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Coming to Terms with Modern Email Marketing

Nov 25, 2013   |   3 min read

Knowledge Center  ❯   Blog

email marketing grown upAs most email marketers have come to realize, the nature of email marketing is changing, becoming more sophisticated, complex, and quicker in tempo. As Silverpop’s Loren McDonald noted, “Having observed the email marketing industry the last 15 years, I’ve come to the conclusion that our beloved channel is entering its next phase: adulthood.”

To be current, email marketers today must confront a host of new concepts, many of them still evolving-including real-time marketing, behavioral marketing, lifecycle marketing, triggered email, dynamic personalization, Big Data, mobile marketing and integrated multichannel marketing.

Email marketers also must keep pace with the latest tools and techniques for monitoring and analyzing customer behavior, and for integrating email and social media. In addition, keeping current requires marketers to stay on top of the latest trends to ensure reach, relevance and deliverability. This requires navigating the shifting sands of ISP rules and filters, as well as new wrinkles, such as Gmail’s new Inbox.

The Buyer’s Journey

Central to this major shift is the new “buyer’s journey” caused by the collapse of the traditional marketing funnel. The buyer’s newfound power, unleashed by the Internet, is described in numerous whitepapers and articles, such as this one from Marketo:

“Buyers today are more empowered. Information is abundantly, overwhelmingly available, and buyers are using that easy access to tune out unwanted marketing messages while simultaneously seizing control of their buying processes.”

All of the above-mentioned concepts (real-time marketing, behavioral marketing, multichannel marketing, et al.) are aimed at identifying, targeting, engaging and winning the business of prospects in this new buyer-empowered landscape.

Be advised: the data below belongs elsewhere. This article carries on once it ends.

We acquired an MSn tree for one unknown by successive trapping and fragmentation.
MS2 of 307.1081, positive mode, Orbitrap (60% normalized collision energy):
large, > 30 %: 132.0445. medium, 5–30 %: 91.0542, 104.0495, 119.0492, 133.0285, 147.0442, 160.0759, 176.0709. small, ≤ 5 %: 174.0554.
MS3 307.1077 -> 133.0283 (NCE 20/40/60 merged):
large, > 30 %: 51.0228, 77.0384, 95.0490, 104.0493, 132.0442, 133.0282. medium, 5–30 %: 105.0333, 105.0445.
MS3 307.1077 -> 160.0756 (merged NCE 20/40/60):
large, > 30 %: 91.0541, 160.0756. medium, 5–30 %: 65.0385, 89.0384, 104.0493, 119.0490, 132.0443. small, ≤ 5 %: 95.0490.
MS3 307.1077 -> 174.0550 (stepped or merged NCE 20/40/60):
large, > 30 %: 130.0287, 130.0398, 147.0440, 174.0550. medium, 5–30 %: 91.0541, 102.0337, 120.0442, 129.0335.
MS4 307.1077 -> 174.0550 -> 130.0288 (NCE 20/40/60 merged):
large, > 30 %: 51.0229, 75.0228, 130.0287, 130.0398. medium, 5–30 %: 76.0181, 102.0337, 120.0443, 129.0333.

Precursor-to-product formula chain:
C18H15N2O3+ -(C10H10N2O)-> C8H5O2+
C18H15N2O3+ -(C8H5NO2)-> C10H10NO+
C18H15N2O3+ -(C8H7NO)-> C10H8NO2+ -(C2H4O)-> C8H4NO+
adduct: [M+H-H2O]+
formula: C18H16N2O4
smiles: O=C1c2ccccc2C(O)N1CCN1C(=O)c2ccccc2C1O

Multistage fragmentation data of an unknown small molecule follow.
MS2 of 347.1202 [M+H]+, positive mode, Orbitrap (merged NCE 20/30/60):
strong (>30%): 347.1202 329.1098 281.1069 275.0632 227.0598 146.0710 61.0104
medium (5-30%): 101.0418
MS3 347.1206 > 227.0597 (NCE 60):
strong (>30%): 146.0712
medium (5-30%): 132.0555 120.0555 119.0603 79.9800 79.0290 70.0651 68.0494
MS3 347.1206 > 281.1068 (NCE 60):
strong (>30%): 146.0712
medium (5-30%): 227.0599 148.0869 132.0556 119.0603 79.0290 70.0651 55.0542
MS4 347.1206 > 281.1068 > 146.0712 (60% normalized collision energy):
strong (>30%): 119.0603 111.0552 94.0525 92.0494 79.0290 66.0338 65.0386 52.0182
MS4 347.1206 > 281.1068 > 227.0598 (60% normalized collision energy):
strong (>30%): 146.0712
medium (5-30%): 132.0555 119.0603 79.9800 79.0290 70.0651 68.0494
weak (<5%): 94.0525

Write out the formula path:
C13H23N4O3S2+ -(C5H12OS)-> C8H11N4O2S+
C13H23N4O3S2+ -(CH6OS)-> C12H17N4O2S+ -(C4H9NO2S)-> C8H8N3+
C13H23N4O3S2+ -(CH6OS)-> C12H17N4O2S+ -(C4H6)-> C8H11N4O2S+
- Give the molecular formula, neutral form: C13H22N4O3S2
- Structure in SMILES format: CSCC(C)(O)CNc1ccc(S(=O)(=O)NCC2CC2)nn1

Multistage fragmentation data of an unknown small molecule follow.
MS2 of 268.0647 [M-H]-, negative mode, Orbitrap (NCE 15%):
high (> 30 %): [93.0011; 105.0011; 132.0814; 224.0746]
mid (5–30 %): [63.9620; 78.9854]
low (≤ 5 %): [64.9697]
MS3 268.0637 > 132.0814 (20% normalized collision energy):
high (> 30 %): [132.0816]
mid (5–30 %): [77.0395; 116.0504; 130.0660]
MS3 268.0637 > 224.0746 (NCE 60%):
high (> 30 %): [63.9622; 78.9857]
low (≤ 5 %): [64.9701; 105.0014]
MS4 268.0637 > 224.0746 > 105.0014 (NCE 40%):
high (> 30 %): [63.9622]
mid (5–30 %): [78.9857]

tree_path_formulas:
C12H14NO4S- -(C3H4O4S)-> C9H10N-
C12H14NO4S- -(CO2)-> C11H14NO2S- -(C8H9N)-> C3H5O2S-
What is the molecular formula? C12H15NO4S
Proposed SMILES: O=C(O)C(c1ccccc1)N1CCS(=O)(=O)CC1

Study after study, however, shows marketers unprepared to adopt the leading-edge techniques deemed necessary to win business in the new buyer landscape. For example, while integrated multichannel marketing is found to produce better results, a Forrester Research study found a “skills gap” was impeding multichannel marketing efforts, with respondents pointing to a lack of knowledge and skills.

Likewise, Marketo reports that most companies are not prepared to deliver integrated channel experiences. “The consumption and buying habits of Internet-savvy buyers,” says Marketo, “have zoomed ahead of companies’ organizational and technical abilities to communicate and interact with them.”

Knowledge Gap

The same problems are seen in other new areas like Big Data and real-time marketing, where markers are wrestling with simply understanding what the concepts mean and how they should be approached. As Neolane’s real-time marketing study reported, “There is still much uncertainty in the market around what exactly is real-time marketing and how it can be applied in real world marketing organizations.”

The same incapacity is seen in lifecycle marketing, which is described as real-time, targeted, triggered email used to deliver the right message at the right time. Despite research showing 9x greater gains can be reaped from lifecycle marketing, Silverpop reports, “Many marketers are confused about where to begin and are concerned about the additional work required to implement this truly one-to-one strategy.” For these reasons, says Silverpop, “few email marketers are taking advantage of this customer-oriented strategy.”

Adapt or Perish

It is the complexity of the new techniques (behavioral marketing, real-time marketing, triggered email, etc.) that is creating a skills gap among email marketers. This can be seen in the Email Marketing Reports section devoted to Advanced Email Tactics, which covers behavioral targeting, dynamic email messaging, lifecycle marketing and triggered email.

As the section summary notes, these are “clever tactics for those with the right skills and resources.” However, as Mark Brownlow notes, the technical complexity of these systems tends to be glossed over. Brownlow also points out that there is a technology and skills gap among marketers, while urging vendors to make their systems simpler and easier to use.

Ultimately, those with the resources and ability to master the new email marketing concepts and techniques will be able to separate themselves from the rest of the field. As email expert Chad White notes, “This is a ‘keep up or get left behind’ industry. Mobile, social, big data, automation-all are big challenges and opportunities.” The biggest challenge and opportunity for email marketers, said White, is the pace of change.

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Photo Credit: stevendepolo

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